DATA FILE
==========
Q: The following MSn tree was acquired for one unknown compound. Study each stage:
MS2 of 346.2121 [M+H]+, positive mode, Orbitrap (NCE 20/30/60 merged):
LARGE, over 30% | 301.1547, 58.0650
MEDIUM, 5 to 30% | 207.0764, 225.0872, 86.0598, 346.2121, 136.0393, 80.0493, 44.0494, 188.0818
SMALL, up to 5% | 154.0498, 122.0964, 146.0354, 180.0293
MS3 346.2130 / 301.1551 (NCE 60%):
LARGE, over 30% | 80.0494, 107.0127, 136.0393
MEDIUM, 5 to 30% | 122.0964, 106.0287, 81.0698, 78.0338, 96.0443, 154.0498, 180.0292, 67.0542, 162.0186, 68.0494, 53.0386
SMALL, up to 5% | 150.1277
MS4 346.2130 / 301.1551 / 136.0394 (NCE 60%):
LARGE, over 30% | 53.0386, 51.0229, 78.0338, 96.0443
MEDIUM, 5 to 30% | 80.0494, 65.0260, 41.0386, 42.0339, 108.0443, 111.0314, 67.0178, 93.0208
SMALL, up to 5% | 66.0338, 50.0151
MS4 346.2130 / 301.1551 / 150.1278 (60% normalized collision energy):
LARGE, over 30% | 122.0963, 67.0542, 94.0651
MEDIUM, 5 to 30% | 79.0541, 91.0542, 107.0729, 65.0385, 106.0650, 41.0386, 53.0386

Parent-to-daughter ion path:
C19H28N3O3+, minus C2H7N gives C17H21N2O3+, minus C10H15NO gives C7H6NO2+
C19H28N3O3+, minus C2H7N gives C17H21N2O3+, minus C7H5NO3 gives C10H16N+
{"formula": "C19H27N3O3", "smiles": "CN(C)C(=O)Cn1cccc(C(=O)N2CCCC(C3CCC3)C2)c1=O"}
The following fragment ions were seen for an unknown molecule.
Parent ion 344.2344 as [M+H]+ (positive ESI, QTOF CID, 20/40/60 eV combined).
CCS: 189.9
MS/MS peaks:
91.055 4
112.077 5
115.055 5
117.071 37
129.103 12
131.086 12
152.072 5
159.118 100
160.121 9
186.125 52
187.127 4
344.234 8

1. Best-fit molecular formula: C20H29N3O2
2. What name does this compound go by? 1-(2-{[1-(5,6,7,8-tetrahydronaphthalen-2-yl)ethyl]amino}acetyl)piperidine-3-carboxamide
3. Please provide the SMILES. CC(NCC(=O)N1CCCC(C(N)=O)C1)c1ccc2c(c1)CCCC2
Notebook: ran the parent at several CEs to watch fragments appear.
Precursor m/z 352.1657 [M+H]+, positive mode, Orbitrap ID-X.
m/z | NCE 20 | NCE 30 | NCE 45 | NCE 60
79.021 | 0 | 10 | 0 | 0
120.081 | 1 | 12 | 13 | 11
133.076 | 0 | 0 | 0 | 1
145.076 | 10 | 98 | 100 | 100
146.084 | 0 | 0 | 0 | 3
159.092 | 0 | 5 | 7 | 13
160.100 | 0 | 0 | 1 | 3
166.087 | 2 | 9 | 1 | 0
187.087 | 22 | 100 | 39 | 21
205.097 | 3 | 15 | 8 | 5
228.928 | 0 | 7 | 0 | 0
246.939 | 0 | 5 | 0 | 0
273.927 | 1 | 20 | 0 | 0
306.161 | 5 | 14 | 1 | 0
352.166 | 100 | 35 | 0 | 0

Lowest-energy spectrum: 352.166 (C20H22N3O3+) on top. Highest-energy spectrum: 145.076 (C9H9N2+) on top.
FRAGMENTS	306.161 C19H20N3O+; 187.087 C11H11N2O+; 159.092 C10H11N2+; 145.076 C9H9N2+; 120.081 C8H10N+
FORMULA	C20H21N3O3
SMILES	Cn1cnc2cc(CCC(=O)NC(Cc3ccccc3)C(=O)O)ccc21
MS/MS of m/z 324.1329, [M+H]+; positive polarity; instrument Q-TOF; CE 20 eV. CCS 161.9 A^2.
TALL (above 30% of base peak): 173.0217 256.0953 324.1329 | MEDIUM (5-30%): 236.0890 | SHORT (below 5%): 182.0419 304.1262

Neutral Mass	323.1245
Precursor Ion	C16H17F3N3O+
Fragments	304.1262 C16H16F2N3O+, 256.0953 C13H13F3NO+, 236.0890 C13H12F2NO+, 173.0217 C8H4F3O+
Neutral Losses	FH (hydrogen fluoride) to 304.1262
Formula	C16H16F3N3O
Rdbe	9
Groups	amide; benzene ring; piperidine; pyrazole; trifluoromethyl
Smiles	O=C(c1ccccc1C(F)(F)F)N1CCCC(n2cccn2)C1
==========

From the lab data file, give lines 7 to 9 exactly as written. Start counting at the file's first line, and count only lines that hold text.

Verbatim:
LARGE, over 30% | 80.0494, 107.0127, 136.0393
MEDIUM, 5 to 30% | 122.0964, 106.0287, 81.0698, 78.0338, 96.0443, 154.0498, 180.0292, 67.0542, 162.0186, 68.0494, 53.0386
SMALL, up to 5% | 150.1277